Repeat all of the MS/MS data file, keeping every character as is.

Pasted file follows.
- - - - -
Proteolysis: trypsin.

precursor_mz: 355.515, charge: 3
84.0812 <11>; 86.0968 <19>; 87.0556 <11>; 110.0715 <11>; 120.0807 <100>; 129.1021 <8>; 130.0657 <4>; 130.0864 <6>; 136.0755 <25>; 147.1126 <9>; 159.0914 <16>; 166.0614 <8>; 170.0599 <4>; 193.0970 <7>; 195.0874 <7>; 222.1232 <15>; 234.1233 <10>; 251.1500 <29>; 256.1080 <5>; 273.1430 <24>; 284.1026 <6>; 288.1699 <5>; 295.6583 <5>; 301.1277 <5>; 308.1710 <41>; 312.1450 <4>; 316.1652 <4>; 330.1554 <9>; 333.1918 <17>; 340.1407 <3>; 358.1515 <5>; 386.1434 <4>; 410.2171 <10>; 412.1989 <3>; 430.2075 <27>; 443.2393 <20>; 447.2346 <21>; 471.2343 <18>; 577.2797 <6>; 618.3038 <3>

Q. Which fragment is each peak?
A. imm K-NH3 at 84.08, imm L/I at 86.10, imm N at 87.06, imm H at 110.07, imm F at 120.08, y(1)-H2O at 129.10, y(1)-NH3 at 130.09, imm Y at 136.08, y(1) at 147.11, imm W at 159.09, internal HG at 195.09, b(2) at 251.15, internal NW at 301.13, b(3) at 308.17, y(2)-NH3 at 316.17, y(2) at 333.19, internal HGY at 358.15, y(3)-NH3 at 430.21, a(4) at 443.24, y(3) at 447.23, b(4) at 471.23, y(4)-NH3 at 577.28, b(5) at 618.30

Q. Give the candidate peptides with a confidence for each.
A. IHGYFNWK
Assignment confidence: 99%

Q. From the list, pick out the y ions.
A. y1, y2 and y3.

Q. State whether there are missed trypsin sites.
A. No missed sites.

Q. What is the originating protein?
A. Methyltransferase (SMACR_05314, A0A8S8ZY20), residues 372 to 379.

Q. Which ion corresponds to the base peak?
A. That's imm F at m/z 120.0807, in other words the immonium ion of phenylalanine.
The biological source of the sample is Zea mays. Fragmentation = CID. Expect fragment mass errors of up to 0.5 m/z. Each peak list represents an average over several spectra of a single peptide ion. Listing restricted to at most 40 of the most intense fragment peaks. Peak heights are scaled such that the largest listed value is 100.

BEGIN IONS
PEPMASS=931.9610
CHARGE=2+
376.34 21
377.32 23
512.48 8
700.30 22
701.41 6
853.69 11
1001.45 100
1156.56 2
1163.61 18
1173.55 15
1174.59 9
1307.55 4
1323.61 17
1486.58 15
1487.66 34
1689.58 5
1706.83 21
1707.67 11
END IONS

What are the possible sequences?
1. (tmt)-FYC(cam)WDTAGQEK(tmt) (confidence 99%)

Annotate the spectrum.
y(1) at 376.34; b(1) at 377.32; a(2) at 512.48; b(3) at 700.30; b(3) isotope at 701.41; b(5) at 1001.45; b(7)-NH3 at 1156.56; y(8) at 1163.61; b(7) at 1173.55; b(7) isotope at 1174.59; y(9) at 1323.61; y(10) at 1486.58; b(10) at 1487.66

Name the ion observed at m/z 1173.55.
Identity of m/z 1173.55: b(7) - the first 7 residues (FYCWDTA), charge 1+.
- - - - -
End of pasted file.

Proteolysis: trypsin.

precursor_mz: 355.515, charge: 3
84.0812 <11>; 86.0968 <19>; 87.0556 <11>; 110.0715 <11>; 120.0807 <100>; 129.1021 <8>; 130.0657 <4>; 130.0864 <6>; 136.0755 <25>; 147.1126 <9>; 159.0914 <16>; 166.0614 <8>; 170.0599 <4>; 193.0970 <7>; 195.0874 <7>; 222.1232 <15>; 234.1233 <10>; 251.1500 <29>; 256.1080 <5>; 273.1430 <24>; 284.1026 <6>; 288.1699 <5>; 295.6583 <5>; 301.1277 <5>; 308.1710 <41>; 312.1450 <4>; 316.1652 <4>; 330.1554 <9>; 333.1918 <17>; 340.1407 <3>; 358.1515 <5>; 386.1434 <4>; 410.2171 <10>; 412.1989 <3>; 430.2075 <27>; 443.2393 <20>; 447.2346 <21>; 471.2343 <18>; 577.2797 <6>; 618.3038 <3>

Q. Which fragment is each peak?
A. imm K-NH3 at 84.08, imm L/I at 86.10, imm N at 87.06, imm H at 110.07, imm F at 120.08, y(1)-H2O at 129.10, y(1)-NH3 at 130.09, imm Y at 136.08, y(1) at 147.11, imm W at 159.09, internal HG at 195.09, b(2) at 251.15, internal NW at 301.13, b(3) at 308.17, y(2)-NH3 at 316.17, y(2) at 333.19, internal HGY at 358.15, y(3)-NH3 at 430.21, a(4) at 443.24, y(3) at 447.23, b(4) at 471.23, y(4)-NH3 at 577.28, b(5) at 618.30

Q. Give the candidate peptides with a confidence for each.
A. IHGYFNWK
Assignment confidence: 99%

Q. From the list, pick out the y ions.
A. y1, y2 and y3.

Q. State whether there are missed trypsin sites.
A. No missed sites.

Q. What is the originating protein?
A. Methyltransferase (SMACR_05314, A0A8S8ZY20), residues 372 to 379.

Q. Which ion corresponds to the base peak?
A. That's imm F at m/z 120.0807, in other words the immonium ion of phenylalanine.
The biological source of the sample is Zea mays. Fragmentation = CID. Expect fragment mass errors of up to 0.5 m/z. Each peak list represents an average over several spectra of a single peptide ion. Listing restricted to at most 40 of the most intense fragment peaks. Peak heights are scaled such that the largest listed value is 100.

BEGIN IONS
PEPMASS=931.9610
CHARGE=2+
376.34 21
377.32 23
512.48 8
700.30 22
701.41 6
853.69 11
1001.45 100
1156.56 2
1163.61 18
1173.55 15
1174.59 9
1307.55 4
1323.61 17
1486.58 15
1487.66 34
1689.58 5
1706.83 21
1707.67 11
END IONS

What are the possible sequences?
1. (tmt)-FYC(cam)WDTAGQEK(tmt) (confidence 99%)

Annotate the spectrum.
y(1) at 376.34; b(1) at 377.32; a(2) at 512.48; b(3) at 700.30; b(3) isotope at 701.41; b(5) at 1001.45; b(7)-NH3 at 1156.56; y(8) at 1163.61; b(7) at 1173.55; b(7) isotope at 1174.59; y(9) at 1323.61; y(10) at 1486.58; b(10) at 1487.66

Name the ion observed at m/z 1173.55.
Identity of m/z 1173.55: b(7) - the first 7 residues (FYCWDTA), charge 1+.